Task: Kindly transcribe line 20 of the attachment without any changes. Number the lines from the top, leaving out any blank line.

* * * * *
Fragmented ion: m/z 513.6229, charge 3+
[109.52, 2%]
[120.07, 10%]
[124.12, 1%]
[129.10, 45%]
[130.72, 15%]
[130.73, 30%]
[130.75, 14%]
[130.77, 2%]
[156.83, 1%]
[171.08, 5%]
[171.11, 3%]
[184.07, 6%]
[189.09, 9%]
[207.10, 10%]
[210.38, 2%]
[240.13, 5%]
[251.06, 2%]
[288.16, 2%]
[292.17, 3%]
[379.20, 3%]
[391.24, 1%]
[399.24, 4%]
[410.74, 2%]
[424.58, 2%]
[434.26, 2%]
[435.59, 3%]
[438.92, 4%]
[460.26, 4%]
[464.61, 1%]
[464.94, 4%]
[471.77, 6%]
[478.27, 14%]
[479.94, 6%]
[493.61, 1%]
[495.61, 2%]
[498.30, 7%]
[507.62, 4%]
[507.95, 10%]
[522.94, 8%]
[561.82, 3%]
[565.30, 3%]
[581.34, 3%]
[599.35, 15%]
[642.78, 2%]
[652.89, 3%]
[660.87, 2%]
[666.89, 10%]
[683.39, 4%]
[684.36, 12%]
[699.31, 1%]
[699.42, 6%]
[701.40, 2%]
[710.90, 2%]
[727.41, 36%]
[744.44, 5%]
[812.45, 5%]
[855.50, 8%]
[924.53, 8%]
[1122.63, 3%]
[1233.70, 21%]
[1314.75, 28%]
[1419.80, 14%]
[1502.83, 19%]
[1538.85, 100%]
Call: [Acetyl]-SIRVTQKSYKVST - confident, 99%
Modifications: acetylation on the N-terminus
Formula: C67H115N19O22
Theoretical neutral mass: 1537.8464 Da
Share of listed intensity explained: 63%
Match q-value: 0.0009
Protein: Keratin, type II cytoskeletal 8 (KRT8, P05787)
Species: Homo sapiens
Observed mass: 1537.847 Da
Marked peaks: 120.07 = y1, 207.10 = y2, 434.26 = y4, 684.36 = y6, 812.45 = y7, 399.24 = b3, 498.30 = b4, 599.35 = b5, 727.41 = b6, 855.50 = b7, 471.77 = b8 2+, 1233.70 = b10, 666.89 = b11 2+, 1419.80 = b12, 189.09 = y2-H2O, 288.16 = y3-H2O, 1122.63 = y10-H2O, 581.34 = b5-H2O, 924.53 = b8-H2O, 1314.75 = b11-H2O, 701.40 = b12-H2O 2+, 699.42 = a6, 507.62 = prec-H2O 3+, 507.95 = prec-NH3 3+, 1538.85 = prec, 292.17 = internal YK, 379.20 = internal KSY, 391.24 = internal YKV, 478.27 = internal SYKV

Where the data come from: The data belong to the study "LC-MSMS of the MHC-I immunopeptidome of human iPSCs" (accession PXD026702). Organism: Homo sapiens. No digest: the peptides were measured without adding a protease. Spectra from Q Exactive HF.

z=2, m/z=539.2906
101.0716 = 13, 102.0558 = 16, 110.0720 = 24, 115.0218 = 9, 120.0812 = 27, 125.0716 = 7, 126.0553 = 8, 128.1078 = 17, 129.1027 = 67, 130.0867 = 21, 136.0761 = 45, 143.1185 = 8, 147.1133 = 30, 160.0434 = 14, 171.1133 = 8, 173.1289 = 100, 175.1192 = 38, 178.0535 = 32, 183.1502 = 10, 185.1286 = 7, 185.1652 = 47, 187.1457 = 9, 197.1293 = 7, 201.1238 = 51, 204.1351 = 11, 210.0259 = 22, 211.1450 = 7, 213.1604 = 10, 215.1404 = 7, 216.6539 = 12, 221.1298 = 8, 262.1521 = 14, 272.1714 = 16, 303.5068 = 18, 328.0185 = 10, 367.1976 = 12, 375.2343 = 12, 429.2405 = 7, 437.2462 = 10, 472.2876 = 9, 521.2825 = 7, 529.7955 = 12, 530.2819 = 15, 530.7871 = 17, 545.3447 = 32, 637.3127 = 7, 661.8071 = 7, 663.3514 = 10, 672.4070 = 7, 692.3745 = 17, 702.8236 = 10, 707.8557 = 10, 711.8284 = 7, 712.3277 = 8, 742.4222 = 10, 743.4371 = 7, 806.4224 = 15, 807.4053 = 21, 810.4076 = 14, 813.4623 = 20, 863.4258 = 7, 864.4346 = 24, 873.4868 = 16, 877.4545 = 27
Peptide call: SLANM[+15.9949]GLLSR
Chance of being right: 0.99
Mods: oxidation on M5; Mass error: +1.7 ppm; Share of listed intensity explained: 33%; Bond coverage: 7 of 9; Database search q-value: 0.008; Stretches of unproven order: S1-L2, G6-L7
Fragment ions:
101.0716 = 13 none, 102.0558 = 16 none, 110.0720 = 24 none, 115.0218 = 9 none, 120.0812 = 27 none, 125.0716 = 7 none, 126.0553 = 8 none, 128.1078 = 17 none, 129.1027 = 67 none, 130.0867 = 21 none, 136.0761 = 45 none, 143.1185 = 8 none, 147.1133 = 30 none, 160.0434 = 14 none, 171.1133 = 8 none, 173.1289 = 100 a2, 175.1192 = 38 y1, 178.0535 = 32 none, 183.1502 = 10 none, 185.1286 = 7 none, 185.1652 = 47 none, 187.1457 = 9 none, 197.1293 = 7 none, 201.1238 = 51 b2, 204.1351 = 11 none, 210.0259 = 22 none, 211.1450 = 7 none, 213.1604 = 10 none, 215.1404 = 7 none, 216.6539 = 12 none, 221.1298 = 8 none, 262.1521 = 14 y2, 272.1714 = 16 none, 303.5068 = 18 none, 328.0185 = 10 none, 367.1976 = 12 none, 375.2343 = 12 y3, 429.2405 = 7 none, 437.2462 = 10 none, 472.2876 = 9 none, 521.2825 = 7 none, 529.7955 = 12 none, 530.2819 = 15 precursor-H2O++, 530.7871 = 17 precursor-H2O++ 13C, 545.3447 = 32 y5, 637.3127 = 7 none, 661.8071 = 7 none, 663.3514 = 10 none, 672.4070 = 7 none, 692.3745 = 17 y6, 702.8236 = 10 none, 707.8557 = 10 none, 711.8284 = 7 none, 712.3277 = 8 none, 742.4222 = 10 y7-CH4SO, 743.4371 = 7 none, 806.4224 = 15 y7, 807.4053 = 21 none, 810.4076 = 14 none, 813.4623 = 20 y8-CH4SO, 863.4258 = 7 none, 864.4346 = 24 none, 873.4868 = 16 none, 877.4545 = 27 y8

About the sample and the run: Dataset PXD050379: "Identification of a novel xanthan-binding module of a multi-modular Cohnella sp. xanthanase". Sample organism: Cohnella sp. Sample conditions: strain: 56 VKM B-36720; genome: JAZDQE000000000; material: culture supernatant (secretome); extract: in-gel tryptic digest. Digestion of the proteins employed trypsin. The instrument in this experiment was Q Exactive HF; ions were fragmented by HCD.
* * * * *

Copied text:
[292.17, 3%]